By Nature, Cooking is Story-telling

This post is the third and last part of a story about Flora & Fauna, a project of Max La Rivière-Hedrick and Julio César Morales. Read part 1 and part 2.

Courtesy of Andria Lo

The smell of pot roast in the hallway— fresh pink cotton candy and hay— bruised tomato vines and leaves— burnt marshmallows— BBQ smoke— berry bushes— these are smells that commonly trigger immediate emotion–filled memories— instant and overwhelming. This makes sense, as Natalie Angier describes, “the olfactory cortex is embedded within the brain’s limbic system and amygdala, where emotions are born and emotional memories stored. That’s why smells, feelings and memories become so easily and intimately entangled.”

Smell memory is long, resilient, powerful, and often described as a time-machine. A hot beach ball may bring you back to the sand dunes. Fresh-cut grass may bring the freedom of school-less summer. Dish soap may bring you back to your grandmother’s kitchen. Military wives commonly reserve some of their husbands’ used clothes while they are away, and if they don’t come back, request their clothes not be laundered before being sent home.

Julio and I chose to explore the senses usually left out of a normal dinner, such as a smell, to intensify the stories of the Headlands plant- and animal-life, geography, history and ghosts. Our first course was Fog: gin with Riesling, grapefruit and Laurel essence, carefully built to duplicate the aroma of the fog scented as it floods through the Eucalyptus trees of the Headlands coast. Our third course was Island: “deviled” seabird egg, based on the story of early Headlands settlers raiding seabird nests in the Farallon Islands. We built nests out of the grasses and hay collected from the Headlands coast to serve the eggs in, and the smell was sweet, tea-like and set a soft, distinct tone in advance of the arrival of the dish.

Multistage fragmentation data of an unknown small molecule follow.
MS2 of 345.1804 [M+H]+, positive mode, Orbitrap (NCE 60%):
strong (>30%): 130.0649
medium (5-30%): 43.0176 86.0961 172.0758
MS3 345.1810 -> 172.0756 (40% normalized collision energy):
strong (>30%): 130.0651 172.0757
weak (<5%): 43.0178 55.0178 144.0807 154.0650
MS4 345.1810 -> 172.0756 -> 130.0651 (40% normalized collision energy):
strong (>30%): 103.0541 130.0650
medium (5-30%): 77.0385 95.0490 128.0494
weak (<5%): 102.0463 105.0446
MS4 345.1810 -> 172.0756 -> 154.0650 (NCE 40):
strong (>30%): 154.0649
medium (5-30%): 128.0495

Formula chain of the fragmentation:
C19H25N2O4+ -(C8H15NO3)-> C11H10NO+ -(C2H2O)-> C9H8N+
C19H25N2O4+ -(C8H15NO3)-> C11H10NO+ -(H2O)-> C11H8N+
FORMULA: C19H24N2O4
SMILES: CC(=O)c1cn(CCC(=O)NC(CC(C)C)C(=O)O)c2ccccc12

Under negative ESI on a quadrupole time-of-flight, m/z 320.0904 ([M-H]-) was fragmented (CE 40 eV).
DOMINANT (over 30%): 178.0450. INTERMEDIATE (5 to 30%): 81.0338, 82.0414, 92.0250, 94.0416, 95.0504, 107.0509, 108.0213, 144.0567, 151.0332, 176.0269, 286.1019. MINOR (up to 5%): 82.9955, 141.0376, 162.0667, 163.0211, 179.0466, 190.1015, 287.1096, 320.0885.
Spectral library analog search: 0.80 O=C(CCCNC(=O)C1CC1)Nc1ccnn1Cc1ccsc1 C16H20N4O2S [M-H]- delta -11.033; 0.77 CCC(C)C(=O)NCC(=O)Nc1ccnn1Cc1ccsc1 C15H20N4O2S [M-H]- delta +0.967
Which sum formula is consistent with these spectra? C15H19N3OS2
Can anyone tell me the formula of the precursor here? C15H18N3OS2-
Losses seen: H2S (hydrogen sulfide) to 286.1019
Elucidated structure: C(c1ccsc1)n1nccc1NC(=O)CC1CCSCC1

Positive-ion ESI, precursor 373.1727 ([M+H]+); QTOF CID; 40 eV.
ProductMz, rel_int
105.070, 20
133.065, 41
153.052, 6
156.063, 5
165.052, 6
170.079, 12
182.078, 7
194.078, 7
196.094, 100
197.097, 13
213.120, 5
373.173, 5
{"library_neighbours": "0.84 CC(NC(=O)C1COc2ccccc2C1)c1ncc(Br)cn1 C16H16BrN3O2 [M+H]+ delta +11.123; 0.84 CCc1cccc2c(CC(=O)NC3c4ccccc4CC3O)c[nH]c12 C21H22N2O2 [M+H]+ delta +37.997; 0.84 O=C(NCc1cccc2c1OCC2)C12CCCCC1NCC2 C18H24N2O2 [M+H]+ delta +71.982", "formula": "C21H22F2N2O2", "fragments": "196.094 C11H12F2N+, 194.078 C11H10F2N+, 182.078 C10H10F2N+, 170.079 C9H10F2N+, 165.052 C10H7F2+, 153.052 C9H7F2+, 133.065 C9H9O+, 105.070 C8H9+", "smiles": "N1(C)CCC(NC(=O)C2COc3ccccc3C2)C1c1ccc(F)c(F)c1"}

Sound was as important as smell, and this element was lead by our music partners, Shimomitsu, experimental music duo comprised of Shemoel Recalde and Joshua Roberts. Shimomitsu wrote and performed live music for each course- unique and inspired by the elements of the environment— ocean, cliffs, hills, island, fields, fog and ghosts.

Julio and I were honored to share some of these familiar and untold stories with the 90 guests of Flora & Fauna.

Courtesy of Andria Lo

Courtesy of Andria Lo

Courtesy of Andria Lo

Courtesy of Andria Lo

Courtesy of Andria Lo

Courtesy of Andria Lo

Courtesy of Andria Lo

Courtesy of Andria Lo

Courtesy of Andria Lo

Courtesy of Andria Lo

Courtesy of Andria Lo

Courtesy of Andria Lo

Courtesy of Andria Lo

Courtesy of Andria Lo

Courtesy of Andria Lo

Courtesy of Andria Lo

Courtesy of Andria Lo

Thank you Headlands Center for the Arts, Jennifer Berry, Boon Design, Molly Butcher, Rocket Caleshu, Aurora Crispin, Alexandra Franco, J. Lohr Vineyards & Wines, Justine Lai, Damon Little, Andria Lo, Sharon Maidenberg, Keith Mercovich, Nicholas Ohman, Shemoel Recalde, Joshua Roberts, Paolo Salvagione.

Special thanks to the Morales and McCabe families for their participation in the development dinner.